Access to Justice Blog
Analysis and opinions from the leading voices in access to justice research.
The Canadian Research Institute for Law and the Family (CRILF) and the Canadian Forum on Civil Justice are tackling a piece of the access to justice puzzle together by conducting a study on the cost of resolving family law disputes.
“Part of the whole access to justice inquiry has to involve the accessibility of different dispute resolution processes and their relative costs,” said John-Paul Boyd, executive director of the CRILF, adding that this often leads to questions about prioritizing funds.
“For example, we have legal aid programs across Canada since the late '60s [and] early '70s and those legal aid programs are by and large directed towards providing legal assistance to people who are litigating. In terms of where we, as a society, spend our dollars in the justice system, we spend it maintaining the courts. And it’s not that anyone is suggesting that the courts have no value or that courts are going the way of the dodo, they’re not. Courts are necessary ... but just looking at Canadian funding priorities, honestly it’s a bit perplexing to realize that we spend the lion’s share of our money... Read More
The Action Committee on Access to Justice in Civil and Family Matters launched the #justiceforall campaign designed to raise public understanding of accessible justice challenges as a component of a healthy democracy.
A next step in transforming the A2J landscape is to engage the public by raising awareness of the importance of justice issues in Canada. Building a public understanding of the importance of legal health and the predictability of legal issues throughout one’s life will benefit individuals and will transform the access to justice conversation into an issue relevant to citizens, decision makers, and voters. As long as access to justice challenges are only understood within the justice system, the possible solutions will be limited to the scope of influence, resources and imagination of the justice system.
The Action Committee is asking the A2J leaders in Canada, to help raise the profile of A2J efforts. If you are a leader in A2J, a bencher, a legal academic, a judge or a lawyer with a personal following, we would also welcome your participation in collectively raising this issue. To participate in the social media campaign or... Read More
Le Comité d’action sur l’accès à la justice en matière civile et familiale a commencé la campagne #justicepourtous vise à faire réaliser au public que l’accès à la justice est, en fait, l’accès aux solutions de leurs problèmes juridiques de tous les jours et un élément d’une saine démocratie.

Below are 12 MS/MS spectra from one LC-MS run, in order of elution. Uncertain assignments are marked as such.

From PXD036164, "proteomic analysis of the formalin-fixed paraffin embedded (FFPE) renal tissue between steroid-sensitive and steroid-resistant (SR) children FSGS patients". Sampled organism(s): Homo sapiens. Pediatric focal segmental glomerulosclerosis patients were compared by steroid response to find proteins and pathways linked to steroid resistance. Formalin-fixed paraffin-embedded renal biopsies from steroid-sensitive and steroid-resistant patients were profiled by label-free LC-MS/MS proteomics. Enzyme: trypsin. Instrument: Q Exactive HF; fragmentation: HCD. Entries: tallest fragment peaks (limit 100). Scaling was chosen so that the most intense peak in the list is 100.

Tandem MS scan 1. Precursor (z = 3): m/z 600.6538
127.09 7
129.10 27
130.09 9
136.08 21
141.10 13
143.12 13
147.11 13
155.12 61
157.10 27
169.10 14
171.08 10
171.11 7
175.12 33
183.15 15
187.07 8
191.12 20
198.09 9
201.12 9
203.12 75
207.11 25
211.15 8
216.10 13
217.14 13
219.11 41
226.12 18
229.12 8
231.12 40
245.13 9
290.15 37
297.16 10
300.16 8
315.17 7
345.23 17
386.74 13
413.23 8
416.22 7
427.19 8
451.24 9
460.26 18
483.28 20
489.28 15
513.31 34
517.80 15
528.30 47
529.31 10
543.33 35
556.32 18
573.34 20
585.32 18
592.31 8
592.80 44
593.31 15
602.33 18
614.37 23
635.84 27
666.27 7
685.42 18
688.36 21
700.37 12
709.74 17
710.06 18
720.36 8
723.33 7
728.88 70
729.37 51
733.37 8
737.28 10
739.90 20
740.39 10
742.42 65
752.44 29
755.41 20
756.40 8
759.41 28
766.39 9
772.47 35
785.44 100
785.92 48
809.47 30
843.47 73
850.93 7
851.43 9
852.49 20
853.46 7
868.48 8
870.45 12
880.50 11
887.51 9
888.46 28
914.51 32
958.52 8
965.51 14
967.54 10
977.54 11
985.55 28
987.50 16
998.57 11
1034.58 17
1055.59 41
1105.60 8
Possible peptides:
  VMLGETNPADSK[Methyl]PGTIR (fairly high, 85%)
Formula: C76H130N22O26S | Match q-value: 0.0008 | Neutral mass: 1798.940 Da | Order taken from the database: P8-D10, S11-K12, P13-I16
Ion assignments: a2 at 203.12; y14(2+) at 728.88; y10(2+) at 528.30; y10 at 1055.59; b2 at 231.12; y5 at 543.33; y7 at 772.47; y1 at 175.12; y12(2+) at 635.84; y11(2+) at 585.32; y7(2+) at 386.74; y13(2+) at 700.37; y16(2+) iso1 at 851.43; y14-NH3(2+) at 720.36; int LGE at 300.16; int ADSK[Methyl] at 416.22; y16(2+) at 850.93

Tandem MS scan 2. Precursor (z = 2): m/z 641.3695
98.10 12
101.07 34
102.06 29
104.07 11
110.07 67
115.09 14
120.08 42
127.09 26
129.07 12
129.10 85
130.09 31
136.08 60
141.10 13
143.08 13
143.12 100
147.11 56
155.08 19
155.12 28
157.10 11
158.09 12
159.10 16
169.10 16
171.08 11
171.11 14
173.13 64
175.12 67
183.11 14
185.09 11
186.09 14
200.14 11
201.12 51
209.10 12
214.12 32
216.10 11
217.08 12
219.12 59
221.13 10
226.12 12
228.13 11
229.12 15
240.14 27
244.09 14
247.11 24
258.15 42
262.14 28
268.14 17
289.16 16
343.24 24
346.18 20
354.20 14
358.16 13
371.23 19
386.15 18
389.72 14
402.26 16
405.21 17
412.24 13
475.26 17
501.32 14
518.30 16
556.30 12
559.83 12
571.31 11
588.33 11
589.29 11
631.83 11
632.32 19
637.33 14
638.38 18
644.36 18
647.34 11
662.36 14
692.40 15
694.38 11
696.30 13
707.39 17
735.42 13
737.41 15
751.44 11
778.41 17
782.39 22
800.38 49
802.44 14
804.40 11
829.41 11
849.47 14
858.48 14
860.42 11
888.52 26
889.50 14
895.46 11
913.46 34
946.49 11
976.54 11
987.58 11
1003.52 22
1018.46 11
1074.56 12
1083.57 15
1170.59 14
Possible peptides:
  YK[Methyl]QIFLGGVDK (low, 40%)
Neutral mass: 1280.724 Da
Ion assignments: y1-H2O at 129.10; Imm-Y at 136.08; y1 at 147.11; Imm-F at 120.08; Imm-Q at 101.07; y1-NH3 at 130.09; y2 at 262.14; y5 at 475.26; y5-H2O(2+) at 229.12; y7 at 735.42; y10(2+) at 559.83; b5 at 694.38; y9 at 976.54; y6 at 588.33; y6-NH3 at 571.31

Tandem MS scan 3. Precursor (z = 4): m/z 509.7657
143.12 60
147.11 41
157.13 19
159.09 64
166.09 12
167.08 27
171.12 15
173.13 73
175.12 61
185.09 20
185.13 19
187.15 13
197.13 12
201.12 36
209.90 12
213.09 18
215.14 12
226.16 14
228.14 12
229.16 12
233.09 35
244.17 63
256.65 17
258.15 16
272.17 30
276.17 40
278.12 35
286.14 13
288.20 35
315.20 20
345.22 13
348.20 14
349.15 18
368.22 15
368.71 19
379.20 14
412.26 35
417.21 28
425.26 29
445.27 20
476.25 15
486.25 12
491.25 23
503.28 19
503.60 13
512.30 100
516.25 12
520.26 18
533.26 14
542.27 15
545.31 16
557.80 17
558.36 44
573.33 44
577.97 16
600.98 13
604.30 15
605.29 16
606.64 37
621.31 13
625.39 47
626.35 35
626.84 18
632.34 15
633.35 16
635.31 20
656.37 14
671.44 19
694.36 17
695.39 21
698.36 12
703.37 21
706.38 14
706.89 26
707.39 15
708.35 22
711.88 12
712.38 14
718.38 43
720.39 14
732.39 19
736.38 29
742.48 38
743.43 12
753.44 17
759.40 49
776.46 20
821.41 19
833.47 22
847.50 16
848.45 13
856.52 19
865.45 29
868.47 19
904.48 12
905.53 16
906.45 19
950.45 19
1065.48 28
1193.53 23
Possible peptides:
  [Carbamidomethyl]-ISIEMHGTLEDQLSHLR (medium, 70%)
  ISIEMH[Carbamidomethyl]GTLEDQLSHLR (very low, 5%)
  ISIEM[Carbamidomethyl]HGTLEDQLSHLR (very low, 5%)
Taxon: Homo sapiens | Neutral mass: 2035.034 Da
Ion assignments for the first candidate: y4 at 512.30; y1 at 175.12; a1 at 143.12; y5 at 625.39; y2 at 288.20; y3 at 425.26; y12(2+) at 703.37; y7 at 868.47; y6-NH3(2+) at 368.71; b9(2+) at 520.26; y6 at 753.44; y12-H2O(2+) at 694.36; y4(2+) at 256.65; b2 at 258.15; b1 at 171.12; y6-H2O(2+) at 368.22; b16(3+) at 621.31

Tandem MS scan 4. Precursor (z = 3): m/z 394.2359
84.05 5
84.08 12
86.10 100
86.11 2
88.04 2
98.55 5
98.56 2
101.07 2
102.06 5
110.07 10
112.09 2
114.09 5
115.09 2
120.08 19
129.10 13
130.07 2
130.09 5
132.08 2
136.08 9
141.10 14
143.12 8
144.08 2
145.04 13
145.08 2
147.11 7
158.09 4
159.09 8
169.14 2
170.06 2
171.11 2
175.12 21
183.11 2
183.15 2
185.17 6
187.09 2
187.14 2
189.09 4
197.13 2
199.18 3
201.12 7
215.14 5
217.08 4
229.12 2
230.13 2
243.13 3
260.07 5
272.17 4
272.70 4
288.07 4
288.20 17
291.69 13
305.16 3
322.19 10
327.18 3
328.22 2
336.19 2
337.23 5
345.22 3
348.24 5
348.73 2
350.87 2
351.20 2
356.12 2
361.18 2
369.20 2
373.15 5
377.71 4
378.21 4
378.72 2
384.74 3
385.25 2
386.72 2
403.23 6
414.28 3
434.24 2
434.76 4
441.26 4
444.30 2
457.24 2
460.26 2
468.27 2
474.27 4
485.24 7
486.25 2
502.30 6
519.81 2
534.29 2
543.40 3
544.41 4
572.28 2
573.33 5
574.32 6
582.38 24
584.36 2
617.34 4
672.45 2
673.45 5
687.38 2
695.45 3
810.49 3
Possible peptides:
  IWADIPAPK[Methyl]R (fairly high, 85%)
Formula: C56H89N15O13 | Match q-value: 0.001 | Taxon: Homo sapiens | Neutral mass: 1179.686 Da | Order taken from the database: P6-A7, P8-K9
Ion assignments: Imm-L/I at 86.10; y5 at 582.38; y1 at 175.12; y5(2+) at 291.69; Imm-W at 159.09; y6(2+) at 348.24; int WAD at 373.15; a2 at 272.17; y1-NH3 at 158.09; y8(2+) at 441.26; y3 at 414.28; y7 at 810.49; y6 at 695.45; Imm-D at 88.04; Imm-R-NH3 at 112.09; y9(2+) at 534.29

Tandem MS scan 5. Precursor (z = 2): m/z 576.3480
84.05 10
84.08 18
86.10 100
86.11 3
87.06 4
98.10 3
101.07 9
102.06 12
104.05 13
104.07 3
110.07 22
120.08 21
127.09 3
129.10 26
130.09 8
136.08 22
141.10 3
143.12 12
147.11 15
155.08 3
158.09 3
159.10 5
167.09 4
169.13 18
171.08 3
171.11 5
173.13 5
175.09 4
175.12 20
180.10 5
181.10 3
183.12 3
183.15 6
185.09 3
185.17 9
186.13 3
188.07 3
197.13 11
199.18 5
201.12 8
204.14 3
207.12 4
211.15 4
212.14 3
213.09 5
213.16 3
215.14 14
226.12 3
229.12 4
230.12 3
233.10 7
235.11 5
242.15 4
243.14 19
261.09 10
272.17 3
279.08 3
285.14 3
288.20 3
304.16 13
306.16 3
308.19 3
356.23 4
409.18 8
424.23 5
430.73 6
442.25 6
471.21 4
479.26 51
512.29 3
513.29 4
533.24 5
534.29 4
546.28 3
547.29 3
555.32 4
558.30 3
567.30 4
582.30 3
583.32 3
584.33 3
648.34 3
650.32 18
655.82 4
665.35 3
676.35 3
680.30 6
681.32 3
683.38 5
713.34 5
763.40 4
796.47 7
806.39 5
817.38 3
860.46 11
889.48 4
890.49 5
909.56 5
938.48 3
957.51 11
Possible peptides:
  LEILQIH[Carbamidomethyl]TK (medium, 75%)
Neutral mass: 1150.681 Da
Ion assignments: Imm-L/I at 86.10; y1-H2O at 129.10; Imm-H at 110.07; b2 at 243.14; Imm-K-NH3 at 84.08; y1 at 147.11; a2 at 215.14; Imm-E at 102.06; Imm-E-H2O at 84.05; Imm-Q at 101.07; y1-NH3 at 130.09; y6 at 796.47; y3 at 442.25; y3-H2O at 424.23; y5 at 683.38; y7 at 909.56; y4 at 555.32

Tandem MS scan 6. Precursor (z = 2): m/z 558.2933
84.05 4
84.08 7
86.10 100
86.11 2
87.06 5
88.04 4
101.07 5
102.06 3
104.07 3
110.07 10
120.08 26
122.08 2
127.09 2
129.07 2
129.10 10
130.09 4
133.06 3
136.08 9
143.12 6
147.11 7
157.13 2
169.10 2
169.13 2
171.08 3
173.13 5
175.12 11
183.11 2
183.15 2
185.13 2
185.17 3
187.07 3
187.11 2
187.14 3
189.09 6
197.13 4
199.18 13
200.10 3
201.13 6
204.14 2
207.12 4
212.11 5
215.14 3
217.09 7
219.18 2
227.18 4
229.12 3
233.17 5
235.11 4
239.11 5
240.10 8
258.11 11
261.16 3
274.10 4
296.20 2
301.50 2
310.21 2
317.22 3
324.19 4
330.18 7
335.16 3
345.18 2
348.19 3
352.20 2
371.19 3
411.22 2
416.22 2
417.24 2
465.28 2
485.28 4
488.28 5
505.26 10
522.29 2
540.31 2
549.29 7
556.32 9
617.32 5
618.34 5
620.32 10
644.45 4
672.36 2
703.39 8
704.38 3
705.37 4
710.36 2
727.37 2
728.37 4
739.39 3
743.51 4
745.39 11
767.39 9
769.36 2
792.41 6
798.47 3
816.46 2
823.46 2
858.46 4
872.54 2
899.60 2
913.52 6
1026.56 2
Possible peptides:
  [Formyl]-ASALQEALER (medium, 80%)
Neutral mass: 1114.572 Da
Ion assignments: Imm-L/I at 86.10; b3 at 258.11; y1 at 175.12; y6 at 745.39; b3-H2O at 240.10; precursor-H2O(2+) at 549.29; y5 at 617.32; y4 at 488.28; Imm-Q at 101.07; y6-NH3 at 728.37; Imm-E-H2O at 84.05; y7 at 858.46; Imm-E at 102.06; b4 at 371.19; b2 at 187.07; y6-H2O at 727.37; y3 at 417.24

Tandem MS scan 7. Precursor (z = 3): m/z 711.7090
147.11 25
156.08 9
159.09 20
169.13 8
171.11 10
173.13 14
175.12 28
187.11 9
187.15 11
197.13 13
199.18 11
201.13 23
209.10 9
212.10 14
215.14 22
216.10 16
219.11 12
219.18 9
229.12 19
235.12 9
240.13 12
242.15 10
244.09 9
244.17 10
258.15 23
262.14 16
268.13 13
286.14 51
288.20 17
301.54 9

L’étape suivante dans la transformation du paysage de l’accès à la justice est de mobiliser le public en sensibilisant les gens à l’importance des questions de justice au Canada. Sensibiliser le public à l’importance de la santé juridique et à la prévisibilité des problèmes juridiques au cours de leur vie profitera aux individus et permettra de transformer les discussions sur l’accès à la justice en une question concrète et pertinente pour les citoyens, les décideurs et les électeurs. Tant et aussi longtemps que les défis en matière d’accès à la justice sont seulement compris par le système de justice, les solutions possibles seront limitées au champ d’action, aux ressources et à l’imagination du système de justice.
Le Comité d'Action vous demande, comme un des A2J leaders au Canada, nous aider à faire... Read More
This article originally appeared on The Lawyer’s Daily on July 19, 2017. It is the third article in Thomas Cromwell's exclusive The Lawyer's Daily column dedicated to access to civil and family justice.
Life isn’t organized like the Canadian Abridgement. The real problems of real people don’t sort themselves into neat categories and they are not contained in watertight compartments. A person’s legal problem is often only one dimension of a much bigger, more complex and multi-faceted problem. And we know that one of the biggest impediments to access to justice results from our justice system failing to respond to these multi-faceted problems in ways that are meaningful and practical.
Our justice system is complex, with lines of authority and responsibility that are often diffuse and unclear. Its components exist in silos — judges, lawyers, court officials — so that co-ordinated work toward a common goal is difficult to achieve. And too often, the justice system is unduly insular so that it is often unable or unwilling to collaborate with other government and community resources, let alone co-ordinate its priorities and approaches with them. In short,... Read More
This article originally appeared on The Lawyer’s Daily on June 12, 2017. It is the second article in Thomas Cromwell's exclusive The Lawyer's Daily column dedicated to access to civil and family justice.
Sometimes symbolic gestures are meaningful. And sometimes they are even important. The recent resolutions by the leaders of the Canadian judiciary concerning access to justice are both.
In April, at the urging of the Action Committee on Access to Justice in Civil and Family Matters, the Canadian Council of Chief Judges (composed of the leaders of the provincial court judiciary) and the Canadian Judicial Council (composed of the leaders of the federally appointed judiciary) passed resolutions supporting the aspirational goal of 100 per cent access to justice and calling on all judges to demonstrate leadership and work with all Canadian citizens and justice system stakeholders to achieve that goal.
Here are the two resolutions.
The Canadian Judicial Council Resolution from its April 2017 meeting:
"THAT the Canadian Judicial Council supports the aspirational goal of the public... Read More